Following last Thursday’s referendum, David Cameron resigned, paying a heavy political price for the Tories’ failures and divisions.
Meanwhile, the ongoing attempts to blame Jeremy Corbyn for the result of the referendum are part of an attempt to deflect some of the anger and blame from the Tory government.
Sadly, some have seen it as an opportunity to try to open up another front against Jeremy’s leadership of the Labour Party.
In fact, only a Jeremy Corbyn-led Labour Party, articulating firm opposition to — and a credible alternative to — austerity can relate to voters disillusioned and disenfranchised in an increasingly unequal and insecure country.
When I was campaigning at the last general election many angry people said: “What did the Labour government do for me?” They then went on to vote for Ukip or the SNP.
The euphoria when Tony Blair defeated the Tories soon evaporated as he continued Margaret Thatcher’s economic policies of prioritising the banks and ignoring our manufacturing and working-class communities.
Now, Labour needs a real, radical ambition to reshape our economy if we are to win the hearts and minds of these voters back.
As I have argued repeatedly since the leadership contest, Jeremy Corbyn-led Labour — by continually and consistently opposing the Tories’ austerity agenda — is starting to shift the framework of political debate.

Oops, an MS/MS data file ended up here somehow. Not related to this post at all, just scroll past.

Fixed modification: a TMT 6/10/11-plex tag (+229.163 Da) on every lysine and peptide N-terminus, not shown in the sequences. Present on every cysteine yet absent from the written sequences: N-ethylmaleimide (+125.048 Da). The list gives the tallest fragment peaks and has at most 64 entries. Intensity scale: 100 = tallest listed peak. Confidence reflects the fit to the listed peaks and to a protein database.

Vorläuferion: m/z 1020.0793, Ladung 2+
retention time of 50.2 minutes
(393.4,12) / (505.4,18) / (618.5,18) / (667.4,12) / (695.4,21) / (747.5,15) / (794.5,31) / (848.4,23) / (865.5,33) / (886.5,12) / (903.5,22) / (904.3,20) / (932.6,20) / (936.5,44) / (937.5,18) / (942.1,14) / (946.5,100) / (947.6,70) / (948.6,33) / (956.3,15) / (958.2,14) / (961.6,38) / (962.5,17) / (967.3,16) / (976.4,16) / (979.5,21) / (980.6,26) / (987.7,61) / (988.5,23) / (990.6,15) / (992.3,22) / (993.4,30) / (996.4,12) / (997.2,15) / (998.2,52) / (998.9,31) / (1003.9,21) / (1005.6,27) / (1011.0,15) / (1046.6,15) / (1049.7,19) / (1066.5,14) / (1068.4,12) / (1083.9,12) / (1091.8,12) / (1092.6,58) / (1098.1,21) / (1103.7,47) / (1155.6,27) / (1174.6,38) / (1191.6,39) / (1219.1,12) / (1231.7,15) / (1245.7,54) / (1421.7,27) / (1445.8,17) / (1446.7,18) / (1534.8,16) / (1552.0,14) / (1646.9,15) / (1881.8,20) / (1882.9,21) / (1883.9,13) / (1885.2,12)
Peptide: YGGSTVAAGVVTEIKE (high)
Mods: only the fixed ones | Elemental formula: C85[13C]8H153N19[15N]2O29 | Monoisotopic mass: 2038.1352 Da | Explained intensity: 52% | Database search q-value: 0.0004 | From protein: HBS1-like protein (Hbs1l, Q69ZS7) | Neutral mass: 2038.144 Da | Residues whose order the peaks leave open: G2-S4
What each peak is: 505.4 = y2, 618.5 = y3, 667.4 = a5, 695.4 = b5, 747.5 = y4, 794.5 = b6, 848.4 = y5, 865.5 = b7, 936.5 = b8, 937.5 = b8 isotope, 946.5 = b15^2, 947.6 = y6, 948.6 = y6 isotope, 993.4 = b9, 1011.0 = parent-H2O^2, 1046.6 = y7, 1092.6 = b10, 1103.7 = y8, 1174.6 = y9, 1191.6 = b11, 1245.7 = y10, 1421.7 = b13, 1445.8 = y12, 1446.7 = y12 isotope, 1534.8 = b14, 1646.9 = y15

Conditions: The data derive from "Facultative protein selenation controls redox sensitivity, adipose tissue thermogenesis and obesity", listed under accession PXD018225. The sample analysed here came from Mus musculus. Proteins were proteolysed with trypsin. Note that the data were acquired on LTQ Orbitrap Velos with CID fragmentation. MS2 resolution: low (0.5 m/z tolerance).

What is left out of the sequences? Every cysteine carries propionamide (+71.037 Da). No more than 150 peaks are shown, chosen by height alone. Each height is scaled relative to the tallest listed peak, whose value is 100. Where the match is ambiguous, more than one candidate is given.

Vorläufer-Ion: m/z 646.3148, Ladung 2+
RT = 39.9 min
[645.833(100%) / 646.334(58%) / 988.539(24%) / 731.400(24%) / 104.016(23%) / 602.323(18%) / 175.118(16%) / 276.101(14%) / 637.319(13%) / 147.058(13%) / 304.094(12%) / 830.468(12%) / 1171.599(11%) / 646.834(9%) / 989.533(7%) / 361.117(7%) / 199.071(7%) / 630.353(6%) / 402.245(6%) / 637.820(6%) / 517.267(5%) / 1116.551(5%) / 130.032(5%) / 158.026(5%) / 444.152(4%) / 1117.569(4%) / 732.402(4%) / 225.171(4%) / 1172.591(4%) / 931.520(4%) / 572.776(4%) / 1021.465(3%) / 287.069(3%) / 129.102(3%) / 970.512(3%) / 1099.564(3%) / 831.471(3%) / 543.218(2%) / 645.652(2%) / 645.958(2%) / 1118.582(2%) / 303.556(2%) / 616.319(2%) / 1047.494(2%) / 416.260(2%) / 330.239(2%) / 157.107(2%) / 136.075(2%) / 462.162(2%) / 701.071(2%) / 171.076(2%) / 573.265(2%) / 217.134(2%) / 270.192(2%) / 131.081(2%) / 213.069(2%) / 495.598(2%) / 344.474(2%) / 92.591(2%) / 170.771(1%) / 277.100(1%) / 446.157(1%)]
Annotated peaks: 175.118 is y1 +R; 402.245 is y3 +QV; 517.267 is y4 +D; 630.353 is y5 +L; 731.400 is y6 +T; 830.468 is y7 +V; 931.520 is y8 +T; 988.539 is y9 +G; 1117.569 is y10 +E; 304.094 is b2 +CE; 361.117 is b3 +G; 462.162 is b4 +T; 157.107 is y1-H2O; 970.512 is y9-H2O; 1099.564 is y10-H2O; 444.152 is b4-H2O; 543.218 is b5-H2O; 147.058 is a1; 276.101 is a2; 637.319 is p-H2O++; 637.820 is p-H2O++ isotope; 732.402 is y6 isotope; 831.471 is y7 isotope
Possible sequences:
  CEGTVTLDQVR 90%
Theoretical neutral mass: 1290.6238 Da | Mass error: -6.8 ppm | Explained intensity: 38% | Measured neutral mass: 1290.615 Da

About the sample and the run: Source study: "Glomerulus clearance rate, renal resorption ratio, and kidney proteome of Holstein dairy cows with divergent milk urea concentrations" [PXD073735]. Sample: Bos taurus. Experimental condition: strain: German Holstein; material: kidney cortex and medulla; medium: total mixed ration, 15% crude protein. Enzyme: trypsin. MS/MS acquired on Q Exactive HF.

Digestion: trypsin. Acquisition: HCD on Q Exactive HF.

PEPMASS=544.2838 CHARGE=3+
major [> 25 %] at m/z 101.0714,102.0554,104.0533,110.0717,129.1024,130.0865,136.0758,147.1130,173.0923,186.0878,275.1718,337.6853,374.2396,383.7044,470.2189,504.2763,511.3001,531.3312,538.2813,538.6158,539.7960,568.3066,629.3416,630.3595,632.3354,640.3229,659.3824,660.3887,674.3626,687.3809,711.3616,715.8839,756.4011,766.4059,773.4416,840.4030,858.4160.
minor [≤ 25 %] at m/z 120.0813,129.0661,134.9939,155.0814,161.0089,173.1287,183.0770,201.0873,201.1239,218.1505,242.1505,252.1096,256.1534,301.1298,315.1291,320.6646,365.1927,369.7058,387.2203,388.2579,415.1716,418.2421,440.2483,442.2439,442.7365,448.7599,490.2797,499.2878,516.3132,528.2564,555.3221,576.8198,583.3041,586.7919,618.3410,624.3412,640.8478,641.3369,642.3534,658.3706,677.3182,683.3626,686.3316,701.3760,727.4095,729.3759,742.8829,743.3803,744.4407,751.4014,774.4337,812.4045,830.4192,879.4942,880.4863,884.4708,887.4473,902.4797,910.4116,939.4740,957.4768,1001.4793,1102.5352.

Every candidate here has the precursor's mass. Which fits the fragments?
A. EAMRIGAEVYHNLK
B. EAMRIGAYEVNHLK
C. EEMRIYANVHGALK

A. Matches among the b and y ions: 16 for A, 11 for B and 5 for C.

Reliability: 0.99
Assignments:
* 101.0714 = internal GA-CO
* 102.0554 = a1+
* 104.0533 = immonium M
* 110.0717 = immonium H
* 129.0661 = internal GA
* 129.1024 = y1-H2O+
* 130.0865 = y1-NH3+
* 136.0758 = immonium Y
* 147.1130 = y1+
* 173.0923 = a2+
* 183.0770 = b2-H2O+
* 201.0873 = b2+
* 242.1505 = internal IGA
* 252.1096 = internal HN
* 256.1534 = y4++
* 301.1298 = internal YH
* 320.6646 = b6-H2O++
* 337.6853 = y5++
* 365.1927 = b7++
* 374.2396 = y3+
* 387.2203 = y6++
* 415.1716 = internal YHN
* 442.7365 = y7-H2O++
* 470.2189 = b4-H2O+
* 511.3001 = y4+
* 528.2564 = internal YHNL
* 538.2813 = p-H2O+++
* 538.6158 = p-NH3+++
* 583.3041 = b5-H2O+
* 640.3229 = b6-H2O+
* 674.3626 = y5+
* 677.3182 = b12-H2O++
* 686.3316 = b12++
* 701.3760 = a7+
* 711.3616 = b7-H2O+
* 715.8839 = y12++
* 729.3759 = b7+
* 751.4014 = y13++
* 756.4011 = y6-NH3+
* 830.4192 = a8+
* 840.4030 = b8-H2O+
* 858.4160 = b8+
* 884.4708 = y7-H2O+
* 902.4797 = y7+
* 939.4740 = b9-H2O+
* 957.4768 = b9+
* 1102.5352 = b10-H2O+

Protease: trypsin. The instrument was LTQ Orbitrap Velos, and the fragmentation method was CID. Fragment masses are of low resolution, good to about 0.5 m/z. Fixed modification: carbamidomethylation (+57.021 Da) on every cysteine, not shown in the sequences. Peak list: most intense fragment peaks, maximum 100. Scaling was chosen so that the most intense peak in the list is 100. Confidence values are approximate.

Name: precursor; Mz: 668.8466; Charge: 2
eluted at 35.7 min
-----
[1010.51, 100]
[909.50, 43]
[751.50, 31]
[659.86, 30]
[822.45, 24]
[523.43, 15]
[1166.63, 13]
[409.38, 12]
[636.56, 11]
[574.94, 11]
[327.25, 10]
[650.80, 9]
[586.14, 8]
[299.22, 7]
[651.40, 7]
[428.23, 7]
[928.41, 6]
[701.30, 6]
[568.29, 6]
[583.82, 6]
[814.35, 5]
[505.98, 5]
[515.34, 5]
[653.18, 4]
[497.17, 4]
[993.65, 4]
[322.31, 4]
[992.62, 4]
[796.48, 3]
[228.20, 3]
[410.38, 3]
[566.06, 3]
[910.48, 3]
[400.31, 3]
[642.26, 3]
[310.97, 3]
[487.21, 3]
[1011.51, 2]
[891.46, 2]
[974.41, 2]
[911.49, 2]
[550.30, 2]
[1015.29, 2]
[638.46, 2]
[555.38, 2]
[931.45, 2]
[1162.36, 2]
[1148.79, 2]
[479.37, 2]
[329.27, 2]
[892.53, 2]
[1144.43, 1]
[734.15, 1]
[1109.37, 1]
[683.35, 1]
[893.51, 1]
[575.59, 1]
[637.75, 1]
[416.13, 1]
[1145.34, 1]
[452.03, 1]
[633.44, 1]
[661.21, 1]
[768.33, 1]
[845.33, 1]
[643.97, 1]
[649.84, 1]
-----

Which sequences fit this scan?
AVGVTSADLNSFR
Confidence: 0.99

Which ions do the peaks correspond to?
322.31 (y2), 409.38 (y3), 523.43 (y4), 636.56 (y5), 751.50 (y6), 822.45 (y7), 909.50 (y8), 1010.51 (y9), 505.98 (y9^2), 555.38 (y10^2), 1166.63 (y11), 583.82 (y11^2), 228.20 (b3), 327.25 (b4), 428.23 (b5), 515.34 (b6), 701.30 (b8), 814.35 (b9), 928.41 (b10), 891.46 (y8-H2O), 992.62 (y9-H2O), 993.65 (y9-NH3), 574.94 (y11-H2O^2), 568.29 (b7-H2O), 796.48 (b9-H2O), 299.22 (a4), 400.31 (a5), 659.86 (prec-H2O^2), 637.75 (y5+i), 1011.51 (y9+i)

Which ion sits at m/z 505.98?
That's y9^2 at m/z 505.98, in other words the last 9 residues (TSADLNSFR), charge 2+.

This is the only way to win in a general election and indeed being identified as a stronger opposition has started to be reflected positively electorally.
Since my last Morning Star column, in the Tooting by-election Labour’s candidate Rosena Allin-Khan won with 55.9 per cent of the vote, an 8.7 per cent increase on 2015.
Labour’s vote share in the other two English by-elections since Jeremy became leader rose by 5.9 per cent (to 62.4 per cent) in Sheffield Brightside and Hillsborough in May and was up by 7.3 per cent (to 62.1 per cent) in Oldham West and Royton in December.
Last year’s leadership debate showed people wanted a strong, principled opposition and Jeremy has channelled that from his leadership campaign through to Labour’s parliamentary tactics, winning U-turns and retreats from the Tories. Such an approach will be needed more than ever if the Tories carry through George Osborne’s economically illiterate proposals for more drastic cuts following the Brexit vote.
To give just one example, the proposed cuts to personal independence payments (PIP) would have left nearly 400,000 disabled people thousands of pounds worse off, so the importance of their defeat cannot be overestimated.
As with the Tory chaos and partial U-turn over tax credits, this did not happen by accident, but rather illustrated why and how Labour is becoming an effective opposition. With more cuts to come, it’s imperative Labour sticks to this approach.
As we move forward to a general election, it’s vital to understand that this clear anti-austerity approach is underpinned by more than what Tony Blair and others dismiss as “protest politics.”
It is based on an alternative economic strategy that can both win for Labour and transform Britain.
It is a credible economic platform based on putting the issue of investment in our economy centre stage.